Paper, and fabric, and spiders…oh my! Those are the things I found in several of the walls after pulling down some weird hardboard/granite-board type sheets that were put up by the previous owners. It looks as though they had a make-shift office down here in the basement…hence the very un-shop-like light fixture! I know that granite-board can be used as a writing surface for dry erase markers, so I’m wondering if the intent was to create a wall of white-board surface. Of course, they'd have to be pretty short to write much on that lower wall below the windows. :) I’ll hang onto these panels and see about re-using them as sketching/idea boards here in the shop and in Danger Boy’s bedroom.
Pulling all these, very loosely attached, panels off the walls revealed some cheap sheet fabric and/or white butcher paper. Not the best wall covering, especially for outside walls. I could feel drafts coming through the walls in various spots and the plethora of spider webs and carcasses were very telling. So after some strategic placement of insulation and some expanding spray foam it was time to get cracking on installing more of the OSB sheathing.
First up was to finish the small bump-out I had built around the plumbing that comes down from the kitchen above the shop. For this step I was finally in a position to use the table for the first time here in the new shop.
I ripped the two strips needed to finish covering up the bump-out as well as a strip to cover the last seven inches next to the new basement door.
After installing those three final strips, I was able to start putting on the first coats of paint.
I can already tell that this is the right move for a basement shop. Just this section of wall painted white has a pretty significant effect on the, currently, limited lighting. Once the paint was dry I was also able to move the big metal cabinet into its final position. Other than one of the mobile tools, this is about the only thing that will fit right into that space next to the door because of the position of the sump basin.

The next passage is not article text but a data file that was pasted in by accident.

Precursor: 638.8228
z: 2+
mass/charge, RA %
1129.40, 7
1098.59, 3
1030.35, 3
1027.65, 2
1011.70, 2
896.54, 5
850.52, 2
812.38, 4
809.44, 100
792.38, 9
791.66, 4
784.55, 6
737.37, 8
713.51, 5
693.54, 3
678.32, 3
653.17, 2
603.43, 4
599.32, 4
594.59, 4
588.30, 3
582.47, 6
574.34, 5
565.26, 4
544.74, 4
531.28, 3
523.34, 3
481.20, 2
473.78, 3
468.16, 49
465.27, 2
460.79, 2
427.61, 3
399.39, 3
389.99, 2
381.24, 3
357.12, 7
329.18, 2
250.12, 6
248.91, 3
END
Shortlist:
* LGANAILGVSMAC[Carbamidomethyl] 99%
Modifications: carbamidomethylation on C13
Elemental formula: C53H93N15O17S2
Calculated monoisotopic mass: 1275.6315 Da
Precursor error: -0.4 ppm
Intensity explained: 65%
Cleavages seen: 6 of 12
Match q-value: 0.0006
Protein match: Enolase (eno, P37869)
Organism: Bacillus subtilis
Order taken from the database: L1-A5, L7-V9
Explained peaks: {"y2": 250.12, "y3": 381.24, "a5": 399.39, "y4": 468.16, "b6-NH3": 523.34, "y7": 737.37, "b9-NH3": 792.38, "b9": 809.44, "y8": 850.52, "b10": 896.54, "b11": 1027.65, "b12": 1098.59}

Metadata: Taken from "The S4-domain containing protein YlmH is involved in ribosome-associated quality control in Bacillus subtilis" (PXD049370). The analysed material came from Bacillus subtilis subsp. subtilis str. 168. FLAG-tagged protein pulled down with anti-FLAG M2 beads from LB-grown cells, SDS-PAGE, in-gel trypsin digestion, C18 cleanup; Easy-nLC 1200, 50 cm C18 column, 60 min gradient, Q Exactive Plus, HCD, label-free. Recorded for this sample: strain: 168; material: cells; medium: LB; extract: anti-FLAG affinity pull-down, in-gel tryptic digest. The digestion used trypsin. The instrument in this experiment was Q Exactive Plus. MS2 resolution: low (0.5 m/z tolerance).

Then it was back over to that section of wall with the two windows…lots of spider skeletons in this wall! One of the things that made this job a little easier was having the guys over at Home Depot make some of the pre-cuts for me. Right now, to make a lot of these larger cuts requires relocating small piles around the shop multiple times…not fun. I had them rip two sheets down to the height needed to fill in the section of wall that runs under the windows. Then I was able to handle the smaller sections with the circular saw and table saw.
Another couple coats of paint and we have another section down.
Last Fall I was able to pick up some cabinets, for free, that are just the right height to fit under these windows. I’ll build a work surface to cover them and create a low height assembly area right next to all that natural light. My lovely bride will also be pleased to finally get all those cabinets out of the garage!
With some good movement of those annoying piles, I was also able to clear out enough space next to the door leading into the laundry room. I was wanting to put one of the lumber racks here since it seemed to fit and work nicely around the support column for the beam that runs along the shop.
It’s an older photo, but this is the section of wall I’m referring to.
After moving a few more…you guessed it, piles, I had a good sized section of the floor space cleared away and hit the wall with some of the white paint. Again, big impact on the lighting!
I went ahead and assembled one of the metal racks and set up one of the shelves to house my small metal drawer units. These are where I keep all my planes, spoke-shaves, scrapers, rasps, etc…mostly hand tools.
Several of the shelves are being used to wrangle some of those aforementioned piles, but will eventually be used for lumber storage.
A few “Next ups” include finishing that back area off to the side…
…setting up Danger Boy’s bench and workspace…
…and working my way down that open wall so that all the piles can be eradicated from the workshop.
As a side note, I’m actually quite pleased with the long narrow shelf that results from the steel support beam that runs the length of the shop. It’s very handy to just stash stuff up there out of the way when needed. In the future though, I’d like to be a bit more organized. What would you do if you had a couple of, almost, 33’ long, and two and a half inch deep, shelves running through your shop? Hanging clamps would be easy, but the beam runs through the open area of the shop, so longer clamps would become a painful “Wipe Out” obstacle. And since there is nobody handing out $50,000 prizes in my basement for my ability to avoid dangling steel bars…I think I’ll pass.Pete